Since teenage brains are literally neurobiologically different from adults, coupled with their fluctuating hormones, the way they process information also differs greatly from how we may process the very same things. This creates a situation where, when told not to wear something deemed inappropriate for that particular environment, while an adult may understand that it is simply a fashion issue within that specific circumstance, a teenager may perceive it on a chemical level as a personal threat to their entire identity and independence. As a result, they can become fiercely protective and hypersensitive to any potential threats made to their autonomy and are more likely to push the limits in response.
The misinformation about the new curriculum rivals the inaccuracies kids get about sex from their friends and our culture. Some parents are convinced that their kids will be asked to touch themselves at school. The actual curriculum stresses respecting yourself and respecting others. If you oppose it, fine. At least know what you are opposing. Parents are entitled to pass on their religious or moral beliefs to their kids, but they are not entitled to pass on their religious or moral beliefs to my child. By trying to force the Ontario government to yank the evidence-based, updated portions of the health curriculum for all Ontario kids, they are trying to prevent the majority who support this initiative from benefiting from it. And that's wrong.
I find it ironic that as we continue the battle against bullying in schools and amongst the A-list, it is in that very same cultural sphere that people use their cause as their weapon. Although I often disagree with comments made in the media, I more firmly believe that it isn't my place to call someone out for their opinion.
A few months ago, we released a study showing that for at least ten years Edmonton students have consistently and significantly outperformed Calgary students, and furthermore the gap gets larger the longer the students are in school. There is no reason why every city can't get the same great results as Edmonton.
It's true that most governments in developing countries provide education for children. And there's no doubt that millions of children overseas are intelligent, hard-working and yearning to succeed. But let's consider the many challenges which children in the world's poorest regions face when trying to attend school.
Last spring, I joined my daughter Journey's fifth grade class as a volunteer on her field trip. I had the pleasure of watching a classmate approach Journey who was taking photos of a museum exhibit. The classmate suggested she turn off the camera flash; he was concerned that it could trigger one of her seizures. I was overcome with pride and appreciation for the caring, supportive community we have created in partnership with the school administration.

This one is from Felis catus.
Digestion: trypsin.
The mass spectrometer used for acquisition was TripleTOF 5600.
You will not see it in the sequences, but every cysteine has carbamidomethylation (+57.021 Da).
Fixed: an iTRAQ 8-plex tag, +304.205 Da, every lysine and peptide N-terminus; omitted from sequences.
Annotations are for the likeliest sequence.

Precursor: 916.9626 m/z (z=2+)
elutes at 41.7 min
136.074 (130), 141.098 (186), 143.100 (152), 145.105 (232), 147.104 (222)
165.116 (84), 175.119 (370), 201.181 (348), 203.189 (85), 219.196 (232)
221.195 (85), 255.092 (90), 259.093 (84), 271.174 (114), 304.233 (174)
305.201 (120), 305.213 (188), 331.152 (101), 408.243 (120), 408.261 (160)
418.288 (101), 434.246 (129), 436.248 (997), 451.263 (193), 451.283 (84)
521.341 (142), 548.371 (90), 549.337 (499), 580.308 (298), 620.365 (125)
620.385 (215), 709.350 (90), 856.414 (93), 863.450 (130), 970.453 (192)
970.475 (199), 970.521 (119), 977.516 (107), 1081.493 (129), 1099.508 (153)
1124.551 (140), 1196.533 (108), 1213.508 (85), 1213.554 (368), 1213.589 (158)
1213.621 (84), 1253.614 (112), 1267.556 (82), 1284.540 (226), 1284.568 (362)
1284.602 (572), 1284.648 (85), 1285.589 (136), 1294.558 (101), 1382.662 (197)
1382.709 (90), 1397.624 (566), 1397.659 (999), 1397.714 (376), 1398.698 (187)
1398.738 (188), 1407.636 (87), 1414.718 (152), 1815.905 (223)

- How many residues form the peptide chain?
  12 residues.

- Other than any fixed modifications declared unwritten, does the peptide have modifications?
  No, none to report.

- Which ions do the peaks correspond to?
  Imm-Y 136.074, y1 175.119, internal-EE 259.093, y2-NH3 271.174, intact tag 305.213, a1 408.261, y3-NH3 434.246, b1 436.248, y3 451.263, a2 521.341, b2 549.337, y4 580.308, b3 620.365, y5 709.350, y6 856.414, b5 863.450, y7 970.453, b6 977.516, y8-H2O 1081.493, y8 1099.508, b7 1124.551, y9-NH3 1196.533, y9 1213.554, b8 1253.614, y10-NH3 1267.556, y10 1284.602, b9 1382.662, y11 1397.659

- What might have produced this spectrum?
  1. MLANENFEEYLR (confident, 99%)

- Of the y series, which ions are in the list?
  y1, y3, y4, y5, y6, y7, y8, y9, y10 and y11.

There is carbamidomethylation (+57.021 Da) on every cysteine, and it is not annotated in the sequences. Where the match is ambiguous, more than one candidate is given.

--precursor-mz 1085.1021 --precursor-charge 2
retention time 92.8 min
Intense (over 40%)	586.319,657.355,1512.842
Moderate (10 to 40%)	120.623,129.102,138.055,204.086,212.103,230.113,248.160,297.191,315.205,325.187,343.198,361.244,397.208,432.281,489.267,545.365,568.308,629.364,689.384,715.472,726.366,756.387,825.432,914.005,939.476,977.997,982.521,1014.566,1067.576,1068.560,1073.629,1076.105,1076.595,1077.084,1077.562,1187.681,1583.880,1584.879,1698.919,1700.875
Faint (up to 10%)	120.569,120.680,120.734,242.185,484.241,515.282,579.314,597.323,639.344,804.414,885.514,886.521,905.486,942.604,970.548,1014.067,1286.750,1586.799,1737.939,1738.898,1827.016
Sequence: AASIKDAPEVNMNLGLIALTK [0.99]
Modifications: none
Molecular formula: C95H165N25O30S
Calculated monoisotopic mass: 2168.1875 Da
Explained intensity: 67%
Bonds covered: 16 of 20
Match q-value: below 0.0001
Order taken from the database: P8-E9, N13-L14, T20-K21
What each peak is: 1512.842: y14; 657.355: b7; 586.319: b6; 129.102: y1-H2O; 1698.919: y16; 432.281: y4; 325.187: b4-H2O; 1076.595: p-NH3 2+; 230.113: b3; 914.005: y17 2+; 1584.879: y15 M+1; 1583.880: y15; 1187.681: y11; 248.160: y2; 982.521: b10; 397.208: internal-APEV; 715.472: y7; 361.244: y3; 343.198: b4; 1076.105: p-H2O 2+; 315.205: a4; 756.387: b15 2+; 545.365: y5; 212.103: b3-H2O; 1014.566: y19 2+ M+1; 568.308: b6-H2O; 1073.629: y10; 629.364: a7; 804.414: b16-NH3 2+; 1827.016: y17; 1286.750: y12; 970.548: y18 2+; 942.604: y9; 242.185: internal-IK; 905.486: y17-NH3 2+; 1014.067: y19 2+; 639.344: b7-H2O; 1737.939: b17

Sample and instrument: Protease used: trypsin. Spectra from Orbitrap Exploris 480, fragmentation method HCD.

On the first day of school when the class list was posted, I was shocked to discover that my son had absolutely zero former classmates in his class. None. Not one. Across the playground, there were quite a few other kids in tears after discovering that their best or closest friends would not be in their new class, either.
My daughter Journey will not live on a shelf. We may not be able to protect her from every seizure risk and she may incur some injuries now and then, but she will live life fully and share diverse experiences as a result of the collaborative efforts of her family, friends, educational team, and community.
When you place your precious loved one on the bus in the morning or drop them off at our classroom doors, we want you to know, parents: we do not take this responsibility we've been given lightly. And might I add, when those dear ones are returned to you again, when those precious children arrive home at the end of the day, we won't stop caring.
Some parents, my husband and I included, are eager to ship their kid off to school. But some children need more time to get in the proper mindset of heading back to the classroom. I think with the right preparation most kids can feel eager to head back to the schoolyard. Here are some tips for parents and kids alike to get excited about the school year.
After moving when I was 16, I was enrolled in a brand new school, close to our new home. My new teacher, Mr. T, was unforgettable. What I remember now as a teacher myself was his smile. His laughter. And I remember that he saw me. There are times in our service as teachers when we set aside the habitual act of doing for the sacred work of being.
When a mom in Manitoba sent her two kids to school with homemade lunches that included roast beef, potatoes, carrots, oranges and milk, she was shocked to receive a note from the school telling her that their lunches were deemed "unbalanced" and were supplemented with Ritz crackers. The school follows the strict guidelines of what many believe to be a very outdated Canada's Food Guide and felt that the "grains" category had been neglected. To add insult to injury, this mom was fined $10 for her oversight. I'm confused, and if I was this mom, I would be livid.
Halloween celebrations are cancelled at one Ontario school. No candy, no costumes, no fun. The reasoning behind this puzzling decision is supposedly one of inclusiveness, according to school administrators. The decision of the school board to cave in to these demands is political correctness on steroids.
As young as Grade 3, kids are under pressure to wear the right clothes, like the right music, have the right friends and be cool. Often, that leads to stress and anxiety for youngsters. Well-intentioned parents often try too hard to prevent the bumps and scrapes of feelings as kids grow up, but one parenting expert says they're doing more harm than good.